Tuesday, February 7th, 2023
Tuesday, February 7th, 2023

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Bill would restrict Wisconsin wardens on private property

MADISON, Wis. — Two Wisconsin lawmakers urged a committee this week to restrict the authority of conservation wardens who enter private property, a proposal stemming from the conviction of a farmer who got into a wrestling match with wardens he said he thought were trespassing.

The state Supreme Court ruled that Robert Stietz deserves a new trial in his 2012 skirmish with DNR wardens that became an armed standoff when he refused to turn over his gun. Justice Shirley Abrahamson wrote that a jury could have concluded Stietz truly believed the wardens, who entered his land after noticing his car in a field, were trespassers.

The bill by Rep. Adam Jarchow and Sen. Dave Craig, both Republicans, would prohibit wardens enforcing fish, game and conservations laws from entering private land without at least reasonable suspicion of a crime. If a warden did enter private land without that prerequisite, any evidence seized would be inadmissible.

The lawmakers told the Assembly’s natural resources committee during a packed hearing this week that the DNR has interpreted case law as allowing wardens carte blanche access to private land.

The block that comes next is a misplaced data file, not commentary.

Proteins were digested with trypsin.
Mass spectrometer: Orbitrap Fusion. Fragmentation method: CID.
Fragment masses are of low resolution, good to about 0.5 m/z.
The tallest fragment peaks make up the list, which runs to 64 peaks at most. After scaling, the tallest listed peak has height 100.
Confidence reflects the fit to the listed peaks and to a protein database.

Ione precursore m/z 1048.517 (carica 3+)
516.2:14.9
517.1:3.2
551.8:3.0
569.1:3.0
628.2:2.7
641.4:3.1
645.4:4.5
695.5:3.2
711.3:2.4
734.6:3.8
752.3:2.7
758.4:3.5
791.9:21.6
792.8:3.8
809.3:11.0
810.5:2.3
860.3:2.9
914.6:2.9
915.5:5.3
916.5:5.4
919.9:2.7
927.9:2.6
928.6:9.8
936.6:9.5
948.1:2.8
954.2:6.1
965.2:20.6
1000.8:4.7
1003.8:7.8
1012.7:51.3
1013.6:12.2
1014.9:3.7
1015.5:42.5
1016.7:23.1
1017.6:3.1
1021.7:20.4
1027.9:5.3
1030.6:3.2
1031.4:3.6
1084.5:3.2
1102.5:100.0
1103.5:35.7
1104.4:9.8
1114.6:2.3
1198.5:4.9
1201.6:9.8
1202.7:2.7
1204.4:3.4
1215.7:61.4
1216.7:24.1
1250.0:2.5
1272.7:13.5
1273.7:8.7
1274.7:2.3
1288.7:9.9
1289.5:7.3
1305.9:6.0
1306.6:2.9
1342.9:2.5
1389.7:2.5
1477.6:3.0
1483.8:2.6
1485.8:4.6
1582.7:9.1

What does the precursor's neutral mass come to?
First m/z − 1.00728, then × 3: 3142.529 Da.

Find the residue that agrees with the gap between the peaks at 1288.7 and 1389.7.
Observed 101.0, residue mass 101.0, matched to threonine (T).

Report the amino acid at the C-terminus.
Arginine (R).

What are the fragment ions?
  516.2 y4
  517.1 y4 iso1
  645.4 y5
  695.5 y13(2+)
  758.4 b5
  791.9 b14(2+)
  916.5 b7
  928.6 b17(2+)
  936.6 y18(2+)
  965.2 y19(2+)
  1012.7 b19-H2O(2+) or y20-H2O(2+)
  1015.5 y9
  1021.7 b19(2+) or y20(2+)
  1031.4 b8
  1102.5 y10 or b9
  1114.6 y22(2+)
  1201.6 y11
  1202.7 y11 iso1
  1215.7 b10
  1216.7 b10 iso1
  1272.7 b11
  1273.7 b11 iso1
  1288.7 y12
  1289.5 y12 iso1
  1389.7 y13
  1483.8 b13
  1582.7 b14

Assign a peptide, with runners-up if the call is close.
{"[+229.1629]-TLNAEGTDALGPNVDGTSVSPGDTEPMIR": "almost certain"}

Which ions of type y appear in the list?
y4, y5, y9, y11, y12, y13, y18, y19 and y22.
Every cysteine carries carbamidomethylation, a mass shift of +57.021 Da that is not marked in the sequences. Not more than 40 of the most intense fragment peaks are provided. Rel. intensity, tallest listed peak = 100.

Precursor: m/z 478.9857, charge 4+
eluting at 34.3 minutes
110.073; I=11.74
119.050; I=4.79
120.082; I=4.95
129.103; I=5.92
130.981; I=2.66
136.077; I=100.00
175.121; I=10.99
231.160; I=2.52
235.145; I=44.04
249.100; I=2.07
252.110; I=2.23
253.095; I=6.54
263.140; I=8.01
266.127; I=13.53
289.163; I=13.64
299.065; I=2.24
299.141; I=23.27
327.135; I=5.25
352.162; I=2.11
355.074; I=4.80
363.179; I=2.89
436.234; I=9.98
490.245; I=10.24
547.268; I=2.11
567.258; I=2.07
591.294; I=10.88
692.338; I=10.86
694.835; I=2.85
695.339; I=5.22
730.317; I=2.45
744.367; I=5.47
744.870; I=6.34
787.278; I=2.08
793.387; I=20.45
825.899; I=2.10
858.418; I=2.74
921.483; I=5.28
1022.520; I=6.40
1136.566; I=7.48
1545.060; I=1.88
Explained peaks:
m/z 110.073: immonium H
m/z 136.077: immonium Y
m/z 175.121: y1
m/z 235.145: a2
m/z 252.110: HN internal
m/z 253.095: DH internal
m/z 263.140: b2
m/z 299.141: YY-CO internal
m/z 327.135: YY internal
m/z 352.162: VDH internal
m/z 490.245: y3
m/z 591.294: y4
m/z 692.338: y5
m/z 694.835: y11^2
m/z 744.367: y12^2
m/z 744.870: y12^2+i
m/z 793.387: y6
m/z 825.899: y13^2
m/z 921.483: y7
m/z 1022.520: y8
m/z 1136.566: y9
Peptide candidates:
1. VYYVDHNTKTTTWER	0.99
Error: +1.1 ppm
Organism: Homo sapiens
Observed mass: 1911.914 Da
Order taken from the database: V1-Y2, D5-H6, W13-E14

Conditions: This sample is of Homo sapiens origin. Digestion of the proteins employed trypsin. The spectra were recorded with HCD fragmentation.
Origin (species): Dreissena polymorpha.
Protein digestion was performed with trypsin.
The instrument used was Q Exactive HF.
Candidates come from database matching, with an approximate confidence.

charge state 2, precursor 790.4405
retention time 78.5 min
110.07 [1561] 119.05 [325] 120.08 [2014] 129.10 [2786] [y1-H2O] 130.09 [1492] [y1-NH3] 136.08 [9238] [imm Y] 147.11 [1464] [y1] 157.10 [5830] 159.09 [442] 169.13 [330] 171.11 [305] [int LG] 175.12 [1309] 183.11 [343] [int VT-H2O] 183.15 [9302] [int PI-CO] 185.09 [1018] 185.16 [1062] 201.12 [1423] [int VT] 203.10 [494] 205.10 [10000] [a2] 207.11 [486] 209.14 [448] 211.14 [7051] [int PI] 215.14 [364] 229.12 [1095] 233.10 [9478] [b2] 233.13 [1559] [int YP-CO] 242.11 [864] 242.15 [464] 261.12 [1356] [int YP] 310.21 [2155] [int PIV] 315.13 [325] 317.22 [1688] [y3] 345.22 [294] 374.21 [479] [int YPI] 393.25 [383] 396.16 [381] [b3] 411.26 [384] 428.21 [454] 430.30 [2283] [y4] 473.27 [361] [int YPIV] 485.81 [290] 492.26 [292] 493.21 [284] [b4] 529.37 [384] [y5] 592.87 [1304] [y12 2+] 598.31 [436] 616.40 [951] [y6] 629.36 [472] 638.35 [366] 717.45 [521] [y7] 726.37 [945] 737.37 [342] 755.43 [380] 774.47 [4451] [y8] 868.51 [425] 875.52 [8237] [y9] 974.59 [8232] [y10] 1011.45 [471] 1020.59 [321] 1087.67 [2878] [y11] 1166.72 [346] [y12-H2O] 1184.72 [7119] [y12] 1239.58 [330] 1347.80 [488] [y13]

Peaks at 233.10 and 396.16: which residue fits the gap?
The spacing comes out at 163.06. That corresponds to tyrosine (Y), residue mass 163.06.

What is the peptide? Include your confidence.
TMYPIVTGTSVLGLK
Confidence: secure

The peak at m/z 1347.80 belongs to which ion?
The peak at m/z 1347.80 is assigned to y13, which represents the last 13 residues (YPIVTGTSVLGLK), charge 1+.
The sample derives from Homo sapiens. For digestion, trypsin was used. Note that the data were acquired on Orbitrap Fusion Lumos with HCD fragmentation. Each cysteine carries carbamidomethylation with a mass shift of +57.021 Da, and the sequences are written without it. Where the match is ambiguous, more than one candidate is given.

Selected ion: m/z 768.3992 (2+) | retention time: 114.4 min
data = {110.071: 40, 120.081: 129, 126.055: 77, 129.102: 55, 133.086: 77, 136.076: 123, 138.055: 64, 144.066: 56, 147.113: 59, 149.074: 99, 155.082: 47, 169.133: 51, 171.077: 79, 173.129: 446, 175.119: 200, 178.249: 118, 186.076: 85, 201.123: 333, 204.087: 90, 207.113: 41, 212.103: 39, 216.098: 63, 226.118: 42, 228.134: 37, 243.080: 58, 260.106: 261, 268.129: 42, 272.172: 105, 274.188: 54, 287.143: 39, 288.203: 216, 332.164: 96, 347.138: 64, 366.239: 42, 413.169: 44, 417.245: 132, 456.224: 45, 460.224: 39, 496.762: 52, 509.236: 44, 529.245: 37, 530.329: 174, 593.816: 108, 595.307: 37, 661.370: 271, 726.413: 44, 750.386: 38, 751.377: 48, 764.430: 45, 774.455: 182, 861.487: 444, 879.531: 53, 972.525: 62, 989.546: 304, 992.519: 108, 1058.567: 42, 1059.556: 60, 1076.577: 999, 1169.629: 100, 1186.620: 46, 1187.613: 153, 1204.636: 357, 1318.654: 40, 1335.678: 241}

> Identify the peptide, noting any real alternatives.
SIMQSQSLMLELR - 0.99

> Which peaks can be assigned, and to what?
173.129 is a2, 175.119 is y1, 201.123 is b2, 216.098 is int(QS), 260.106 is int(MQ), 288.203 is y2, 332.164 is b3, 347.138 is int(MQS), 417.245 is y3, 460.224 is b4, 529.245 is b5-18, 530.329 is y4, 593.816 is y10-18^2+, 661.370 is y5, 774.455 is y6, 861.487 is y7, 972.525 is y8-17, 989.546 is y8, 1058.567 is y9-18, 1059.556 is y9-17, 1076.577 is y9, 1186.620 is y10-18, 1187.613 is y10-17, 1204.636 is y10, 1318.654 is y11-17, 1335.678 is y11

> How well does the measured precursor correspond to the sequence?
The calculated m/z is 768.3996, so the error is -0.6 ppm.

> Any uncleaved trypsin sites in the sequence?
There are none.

Case law has established that evidence wardens collect in open fields without a warrant, probable cause or reasonable suspicion of a crime is admissible in court. Open fields are typically considered areas where Fourth Amendment protections against unreasonable searches and seizures in people’s homes don’t apply.

Jarchow said his constituents feel the DNR has no limits. He said the bill establishes a “moderate middle ground” between law enforcement’s need to investigate crimes and private property rights.

“Preventing poaching is somehow so important we allow DNR incursions on private property for any reason under the sun or no reason at all,” Jarchow said. “It sounds like something is seriously out of whack here.”

Craig said reasonable suspicion is a minimal bar to clear to ensure constitutional rights are protected.

Democratic Rep. Dianne Hesselbein said the bill is designed to address one instance where wardens made a mistake with Stietz and she hasn’t been able to find any proof of wardens trespassing on private property.

Jarchow insisted he hears about wardens trespassing from his constituents “all the time.”

Clean Wisconsin, The Wisconsin League of Conservation Voters and the state Sierra Club chapter have all registered against the bill. Wisconsin Manufacturers and Commerce, the state’s largest business group, the Wisconsin Bear Hunters Association and conservative advocacy group Americans for Prosperity have all registered in support.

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